- A security breach at Uber may have disclosed the names and driver’s license numbers of about 50,000 drivers across multiple states
- The company discovered the breach in September 2014, patched up the hole in its security, and waited five months to disclose that the hack occurred
- The company has offered those affected a one-year membership in an identity protection service
A security breach at cab-hailing service Uber more than nine months ago may have disclosed the names and driver’s license numbers of about 50,000 drivers across multiple states, the company said in a statement.
In the statement by Katherine Tassi, Uber’s managing counsel of data privacy, posted to Uber’s blog Friday, Tassi said the breach involved current and former Uber drivers. The company has notified attorneys general in states where those drivers live, including California.
‘To date, we have not received any reports of actual misuse of any information as a result of this incident,’ the company said.
Uber: A security breach at car service Uber more than nine months ago may have disclosed the names and driver’s license numbers of about 50,000 drivers across multiple states
However, the ride-hailing app advised drivers to monitor their credit reports for fraudulent transactions.
Tassi said in the statement that the breach occurred in May 2014 and was discovered in September.
Upon discovery discovery of the hack, the company changed database access protocols and began an investigation.
An Uber spokesman told the New York Post that the company waited so long — more than five months — to disclose the hack because an investigation was being conducted. The spokesman declined to elaborate.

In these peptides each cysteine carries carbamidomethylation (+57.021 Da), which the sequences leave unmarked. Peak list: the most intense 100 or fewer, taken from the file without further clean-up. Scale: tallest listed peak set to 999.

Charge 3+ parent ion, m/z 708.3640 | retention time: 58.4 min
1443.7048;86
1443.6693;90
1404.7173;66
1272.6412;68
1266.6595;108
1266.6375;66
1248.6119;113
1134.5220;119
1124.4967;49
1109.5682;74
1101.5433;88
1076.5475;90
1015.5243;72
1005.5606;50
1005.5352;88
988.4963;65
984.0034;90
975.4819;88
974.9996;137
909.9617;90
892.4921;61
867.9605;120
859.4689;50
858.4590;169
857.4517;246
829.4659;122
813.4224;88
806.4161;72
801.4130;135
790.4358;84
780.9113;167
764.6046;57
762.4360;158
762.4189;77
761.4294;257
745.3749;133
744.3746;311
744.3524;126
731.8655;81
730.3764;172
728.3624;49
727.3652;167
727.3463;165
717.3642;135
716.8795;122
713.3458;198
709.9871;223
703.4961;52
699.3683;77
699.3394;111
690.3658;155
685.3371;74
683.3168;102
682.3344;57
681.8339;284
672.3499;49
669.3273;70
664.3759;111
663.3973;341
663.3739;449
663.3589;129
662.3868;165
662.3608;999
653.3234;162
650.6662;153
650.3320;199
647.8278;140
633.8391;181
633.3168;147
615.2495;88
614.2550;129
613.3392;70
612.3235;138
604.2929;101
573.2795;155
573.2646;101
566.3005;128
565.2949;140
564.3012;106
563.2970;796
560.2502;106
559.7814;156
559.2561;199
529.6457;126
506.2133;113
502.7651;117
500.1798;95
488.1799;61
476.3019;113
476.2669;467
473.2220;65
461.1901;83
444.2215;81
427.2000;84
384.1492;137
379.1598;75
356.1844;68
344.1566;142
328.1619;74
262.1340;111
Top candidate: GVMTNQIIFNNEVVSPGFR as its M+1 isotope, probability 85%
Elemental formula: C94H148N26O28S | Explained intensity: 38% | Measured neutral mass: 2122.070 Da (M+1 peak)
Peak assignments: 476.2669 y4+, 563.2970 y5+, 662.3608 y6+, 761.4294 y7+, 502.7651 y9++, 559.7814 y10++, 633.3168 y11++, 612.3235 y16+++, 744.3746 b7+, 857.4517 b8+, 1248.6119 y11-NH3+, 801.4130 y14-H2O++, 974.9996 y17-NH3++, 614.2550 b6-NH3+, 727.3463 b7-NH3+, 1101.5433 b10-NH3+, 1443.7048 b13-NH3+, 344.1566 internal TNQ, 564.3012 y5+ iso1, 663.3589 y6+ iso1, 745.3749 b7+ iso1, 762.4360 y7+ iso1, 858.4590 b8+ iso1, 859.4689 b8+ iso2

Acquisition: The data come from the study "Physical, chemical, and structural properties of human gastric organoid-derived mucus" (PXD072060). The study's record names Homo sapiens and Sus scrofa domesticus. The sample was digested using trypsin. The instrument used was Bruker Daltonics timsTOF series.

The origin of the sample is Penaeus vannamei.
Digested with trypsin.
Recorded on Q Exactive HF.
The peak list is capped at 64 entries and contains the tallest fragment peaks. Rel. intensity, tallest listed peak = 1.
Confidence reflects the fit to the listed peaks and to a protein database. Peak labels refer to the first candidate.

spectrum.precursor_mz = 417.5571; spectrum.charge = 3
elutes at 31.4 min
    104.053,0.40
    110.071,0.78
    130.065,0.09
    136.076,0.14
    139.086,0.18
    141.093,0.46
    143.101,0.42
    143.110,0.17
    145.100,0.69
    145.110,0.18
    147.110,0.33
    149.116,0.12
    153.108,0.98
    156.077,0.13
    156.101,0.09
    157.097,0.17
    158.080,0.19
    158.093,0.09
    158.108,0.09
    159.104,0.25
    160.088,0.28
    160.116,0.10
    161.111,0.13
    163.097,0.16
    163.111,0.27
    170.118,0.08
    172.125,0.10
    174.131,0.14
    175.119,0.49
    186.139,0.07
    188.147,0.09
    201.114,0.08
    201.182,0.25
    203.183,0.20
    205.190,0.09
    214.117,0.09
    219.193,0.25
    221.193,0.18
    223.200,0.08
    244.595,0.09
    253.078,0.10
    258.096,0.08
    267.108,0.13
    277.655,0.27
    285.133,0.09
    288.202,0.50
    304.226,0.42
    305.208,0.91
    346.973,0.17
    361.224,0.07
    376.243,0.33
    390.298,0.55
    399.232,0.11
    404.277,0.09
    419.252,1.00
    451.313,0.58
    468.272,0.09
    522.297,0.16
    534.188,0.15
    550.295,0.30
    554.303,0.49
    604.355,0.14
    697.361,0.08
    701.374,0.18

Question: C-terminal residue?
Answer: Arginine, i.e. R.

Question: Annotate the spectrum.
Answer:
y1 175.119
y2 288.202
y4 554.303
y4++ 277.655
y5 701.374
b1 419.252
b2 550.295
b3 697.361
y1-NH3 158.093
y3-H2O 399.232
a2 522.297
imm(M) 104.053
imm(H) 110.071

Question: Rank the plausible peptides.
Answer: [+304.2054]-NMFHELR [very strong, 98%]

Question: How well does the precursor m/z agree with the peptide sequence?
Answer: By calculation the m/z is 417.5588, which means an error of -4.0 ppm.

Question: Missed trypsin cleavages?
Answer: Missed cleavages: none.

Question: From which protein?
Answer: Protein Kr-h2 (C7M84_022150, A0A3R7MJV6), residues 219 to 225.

A cybersecurity expert for risk consulting firm Kroll told the Los Angeles Times that having access to a driver’s name and license number may not be enough for identity theft, but if used along with other personal information — like a birth date or credit card number — it could pose a threat.
Breach: The company said in a statement that the breach was discovered in September 2014, but the actual hack occurred about four months earlier (stock image)
The company said a ‘one-time unauthorized access’ occurred by a third party in the breach and the company filed a ‘John Doe’ lawsuit in a federal court in San Francisco on Friday against the unnamed individual.
The lawsuit could be used to help uncover the hacker’s identity.
As well as advising drivers to monitor their credit reports, the company is offering those affected a one-year free membership in an identity protection service.
India: Uber’s ongoing legal battles in India have sparked protests against the company by those seeking to ban the ride-hailing app in the country
The company has raised more than $4 billion from prominent venture capital firms such as Benchmark and Google Ventures, valuing Uber at $40 billion and making it the most valuable startup in the United States.
However, the multi-billion dollar company has come under much fire recently with allegations that company officials accessed the information of passengers improperly.
Also, its ongoing legal battles in India have sparked protests against the company by those seeking to ban the ride-hailing app in the country.
Source: Daily Mail